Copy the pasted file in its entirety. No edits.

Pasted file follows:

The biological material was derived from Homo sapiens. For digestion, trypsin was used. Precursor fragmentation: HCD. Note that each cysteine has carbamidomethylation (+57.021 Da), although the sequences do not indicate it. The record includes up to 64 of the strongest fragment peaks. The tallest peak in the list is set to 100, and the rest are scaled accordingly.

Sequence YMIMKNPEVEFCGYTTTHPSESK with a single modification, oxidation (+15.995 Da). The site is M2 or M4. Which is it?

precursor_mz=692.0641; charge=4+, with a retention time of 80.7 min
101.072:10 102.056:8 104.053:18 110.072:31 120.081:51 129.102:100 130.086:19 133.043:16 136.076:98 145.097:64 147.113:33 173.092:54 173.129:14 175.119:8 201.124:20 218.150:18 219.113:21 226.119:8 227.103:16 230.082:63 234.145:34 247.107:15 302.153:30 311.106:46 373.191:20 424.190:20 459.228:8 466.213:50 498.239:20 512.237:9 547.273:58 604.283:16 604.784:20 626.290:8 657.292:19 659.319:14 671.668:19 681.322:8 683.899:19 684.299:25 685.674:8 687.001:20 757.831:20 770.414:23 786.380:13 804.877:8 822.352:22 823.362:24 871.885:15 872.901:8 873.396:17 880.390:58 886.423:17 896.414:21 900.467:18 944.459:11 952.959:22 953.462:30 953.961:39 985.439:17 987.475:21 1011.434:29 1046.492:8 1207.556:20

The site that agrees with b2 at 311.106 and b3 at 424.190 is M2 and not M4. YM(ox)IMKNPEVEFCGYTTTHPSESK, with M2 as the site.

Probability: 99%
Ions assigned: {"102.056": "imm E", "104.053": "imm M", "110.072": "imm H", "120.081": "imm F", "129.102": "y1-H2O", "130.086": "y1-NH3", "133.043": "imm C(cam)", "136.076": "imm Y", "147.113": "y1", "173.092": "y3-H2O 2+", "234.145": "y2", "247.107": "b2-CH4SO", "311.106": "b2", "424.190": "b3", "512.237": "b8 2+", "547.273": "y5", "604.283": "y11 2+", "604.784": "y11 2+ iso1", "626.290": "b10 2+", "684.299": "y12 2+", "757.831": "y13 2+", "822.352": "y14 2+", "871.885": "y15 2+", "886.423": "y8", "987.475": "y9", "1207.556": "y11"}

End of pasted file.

The biological material was derived from Homo sapiens. For digestion, trypsin was used. Precursor fragmentation: HCD. Note that each cysteine has carbamidomethylation (+57.021 Da), although the sequences do not indicate it. The record includes up to 64 of the strongest fragment peaks. The tallest peak in the list is set to 100, and the rest are scaled accordingly.

Sequence YMIMKNPEVEFCGYTTTHPSESK with a single modification, oxidation (+15.995 Da). The site is M2 or M4. Which is it?

precursor_mz=692.0641; charge=4+, with a retention time of 80.7 min
101.072:10 102.056:8 104.053:18 110.072:31 120.081:51 129.102:100 130.086:19 133.043:16 136.076:98 145.097:64 147.113:33 173.092:54 173.129:14 175.119:8 201.124:20 218.150:18 219.113:21 226.119:8 227.103:16 230.082:63 234.145:34 247.107:15 302.153:30 311.106:46 373.191:20 424.190:20 459.228:8 466.213:50 498.239:20 512.237:9 547.273:58 604.283:16 604.784:20 626.290:8 657.292:19 659.319:14 671.668:19 681.322:8 683.899:19 684.299:25 685.674:8 687.001:20 757.831:20 770.414:23 786.380:13 804.877:8 822.352:22 823.362:24 871.885:15 872.901:8 873.396:17 880.390:58 886.423:17 896.414:21 900.467:18 944.459:11 952.959:22 953.462:30 953.961:39 985.439:17 987.475:21 1011.434:29 1046.492:8 1207.556:20

The site that agrees with b2 at 311.106 and b3 at 424.190 is M2 and not M4. YM(ox)IMKNPEVEFCGYTTTHPSESK, with M2 as the site.

Probability: 99%
Ions assigned: {"102.056": "imm E", "104.053": "imm M", "110.072": "imm H", "120.081": "imm F", "129.102": "y1-H2O", "130.086": "y1-NH3", "133.043": "imm C(cam)", "136.076": "imm Y", "147.113": "y1", "173.092": "y3-H2O 2+", "234.145": "y2", "247.107": "b2-CH4SO", "311.106": "b2", "424.190": "b3", "512.237": "b8 2+", "547.273": "y5", "604.283": "y11 2+", "604.784": "y11 2+ iso1", "626.290": "b10 2+", "684.299": "y12 2+", "757.831": "y13 2+", "822.352": "y14 2+", "871.885": "y15 2+", "886.423": "y8", "987.475": "y9", "1207.556": "y11"}